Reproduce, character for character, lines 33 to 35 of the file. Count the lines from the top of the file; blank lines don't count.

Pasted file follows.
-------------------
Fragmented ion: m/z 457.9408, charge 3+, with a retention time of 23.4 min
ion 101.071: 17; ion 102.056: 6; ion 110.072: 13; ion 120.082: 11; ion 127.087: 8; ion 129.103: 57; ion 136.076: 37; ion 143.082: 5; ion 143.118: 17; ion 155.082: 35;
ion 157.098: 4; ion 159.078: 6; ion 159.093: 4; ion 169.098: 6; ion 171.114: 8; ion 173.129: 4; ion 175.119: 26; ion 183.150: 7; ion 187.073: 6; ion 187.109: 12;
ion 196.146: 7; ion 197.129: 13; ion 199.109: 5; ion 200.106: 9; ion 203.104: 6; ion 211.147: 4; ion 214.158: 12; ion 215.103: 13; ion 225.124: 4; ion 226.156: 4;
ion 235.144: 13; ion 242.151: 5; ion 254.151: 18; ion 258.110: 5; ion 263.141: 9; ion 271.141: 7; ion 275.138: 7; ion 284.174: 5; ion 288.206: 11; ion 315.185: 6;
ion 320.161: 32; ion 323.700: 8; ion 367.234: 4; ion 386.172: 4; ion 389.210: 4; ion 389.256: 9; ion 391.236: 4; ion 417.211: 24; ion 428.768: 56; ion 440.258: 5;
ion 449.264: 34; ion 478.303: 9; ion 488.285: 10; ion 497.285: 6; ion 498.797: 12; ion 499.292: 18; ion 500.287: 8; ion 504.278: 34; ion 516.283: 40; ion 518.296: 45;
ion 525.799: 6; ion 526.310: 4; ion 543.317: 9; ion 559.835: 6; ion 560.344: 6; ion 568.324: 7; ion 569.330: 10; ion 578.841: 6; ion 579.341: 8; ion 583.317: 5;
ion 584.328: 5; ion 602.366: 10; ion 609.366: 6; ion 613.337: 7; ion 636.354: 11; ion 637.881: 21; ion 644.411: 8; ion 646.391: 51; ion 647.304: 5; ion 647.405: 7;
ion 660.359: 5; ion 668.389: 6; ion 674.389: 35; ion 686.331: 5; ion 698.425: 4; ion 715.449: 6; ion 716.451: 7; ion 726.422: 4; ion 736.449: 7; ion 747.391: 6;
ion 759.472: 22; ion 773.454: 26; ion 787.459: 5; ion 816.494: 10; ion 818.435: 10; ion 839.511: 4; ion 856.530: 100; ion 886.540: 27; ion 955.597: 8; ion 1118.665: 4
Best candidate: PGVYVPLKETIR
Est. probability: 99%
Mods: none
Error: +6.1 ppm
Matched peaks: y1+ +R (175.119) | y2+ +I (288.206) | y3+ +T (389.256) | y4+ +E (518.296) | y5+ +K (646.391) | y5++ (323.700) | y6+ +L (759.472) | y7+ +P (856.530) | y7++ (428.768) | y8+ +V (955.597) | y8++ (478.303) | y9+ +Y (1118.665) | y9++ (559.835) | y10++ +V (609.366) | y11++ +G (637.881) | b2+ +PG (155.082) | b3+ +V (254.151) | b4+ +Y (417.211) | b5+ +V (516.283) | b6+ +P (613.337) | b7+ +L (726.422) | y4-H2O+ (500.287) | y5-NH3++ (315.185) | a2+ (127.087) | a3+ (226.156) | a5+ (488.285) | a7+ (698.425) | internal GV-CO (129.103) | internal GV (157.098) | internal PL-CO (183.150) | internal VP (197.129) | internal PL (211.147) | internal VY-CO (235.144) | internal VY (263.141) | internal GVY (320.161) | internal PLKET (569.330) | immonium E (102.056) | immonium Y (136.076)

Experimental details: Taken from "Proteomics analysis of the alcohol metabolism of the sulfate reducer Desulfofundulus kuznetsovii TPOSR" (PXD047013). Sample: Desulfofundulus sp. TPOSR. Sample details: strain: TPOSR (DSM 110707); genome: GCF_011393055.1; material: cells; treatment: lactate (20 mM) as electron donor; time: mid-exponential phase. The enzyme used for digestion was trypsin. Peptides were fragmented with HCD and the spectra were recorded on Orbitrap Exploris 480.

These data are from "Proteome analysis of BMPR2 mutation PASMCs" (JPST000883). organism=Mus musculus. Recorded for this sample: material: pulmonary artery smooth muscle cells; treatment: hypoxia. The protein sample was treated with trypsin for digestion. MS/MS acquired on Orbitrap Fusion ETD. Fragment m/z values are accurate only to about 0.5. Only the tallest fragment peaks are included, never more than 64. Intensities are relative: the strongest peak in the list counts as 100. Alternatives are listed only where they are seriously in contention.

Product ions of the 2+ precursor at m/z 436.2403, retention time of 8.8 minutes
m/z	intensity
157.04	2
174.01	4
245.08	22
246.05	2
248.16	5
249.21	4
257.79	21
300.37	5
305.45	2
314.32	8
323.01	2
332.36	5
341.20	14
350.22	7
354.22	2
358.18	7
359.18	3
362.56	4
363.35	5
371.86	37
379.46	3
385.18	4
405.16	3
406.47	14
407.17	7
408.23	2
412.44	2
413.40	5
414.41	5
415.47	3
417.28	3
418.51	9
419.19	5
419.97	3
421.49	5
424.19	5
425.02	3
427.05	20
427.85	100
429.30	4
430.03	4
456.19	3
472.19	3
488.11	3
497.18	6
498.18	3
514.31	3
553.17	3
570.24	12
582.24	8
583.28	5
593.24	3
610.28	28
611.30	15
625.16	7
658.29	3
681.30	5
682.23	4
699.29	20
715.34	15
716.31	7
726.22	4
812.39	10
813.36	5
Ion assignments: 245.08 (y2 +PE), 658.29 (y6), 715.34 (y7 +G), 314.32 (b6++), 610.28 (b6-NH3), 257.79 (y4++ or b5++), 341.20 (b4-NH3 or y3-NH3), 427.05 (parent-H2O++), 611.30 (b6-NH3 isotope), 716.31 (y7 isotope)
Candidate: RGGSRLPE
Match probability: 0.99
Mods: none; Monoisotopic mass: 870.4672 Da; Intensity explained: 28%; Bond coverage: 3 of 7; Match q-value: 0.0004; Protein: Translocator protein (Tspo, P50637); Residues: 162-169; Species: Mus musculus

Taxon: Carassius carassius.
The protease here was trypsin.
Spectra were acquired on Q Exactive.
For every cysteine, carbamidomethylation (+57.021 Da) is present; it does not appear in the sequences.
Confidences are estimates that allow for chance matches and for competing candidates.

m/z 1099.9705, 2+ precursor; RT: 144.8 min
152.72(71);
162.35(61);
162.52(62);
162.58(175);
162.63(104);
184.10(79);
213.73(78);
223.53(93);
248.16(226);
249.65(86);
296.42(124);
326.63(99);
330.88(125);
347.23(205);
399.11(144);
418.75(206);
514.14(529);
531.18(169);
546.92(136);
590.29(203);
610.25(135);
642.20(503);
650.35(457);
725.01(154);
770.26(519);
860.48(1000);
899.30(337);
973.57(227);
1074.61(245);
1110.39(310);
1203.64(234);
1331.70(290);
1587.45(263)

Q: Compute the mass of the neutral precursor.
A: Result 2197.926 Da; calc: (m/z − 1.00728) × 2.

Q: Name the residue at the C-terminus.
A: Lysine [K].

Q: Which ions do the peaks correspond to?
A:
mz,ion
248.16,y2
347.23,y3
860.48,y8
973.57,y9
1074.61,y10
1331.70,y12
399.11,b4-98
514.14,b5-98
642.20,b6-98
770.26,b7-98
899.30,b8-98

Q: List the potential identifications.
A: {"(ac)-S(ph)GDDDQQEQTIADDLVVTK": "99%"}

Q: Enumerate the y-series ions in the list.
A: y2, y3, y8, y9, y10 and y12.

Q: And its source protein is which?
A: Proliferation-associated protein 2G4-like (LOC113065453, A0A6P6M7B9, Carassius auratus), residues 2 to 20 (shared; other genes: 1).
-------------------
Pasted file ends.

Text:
341.20	14
350.22	7
354.22	2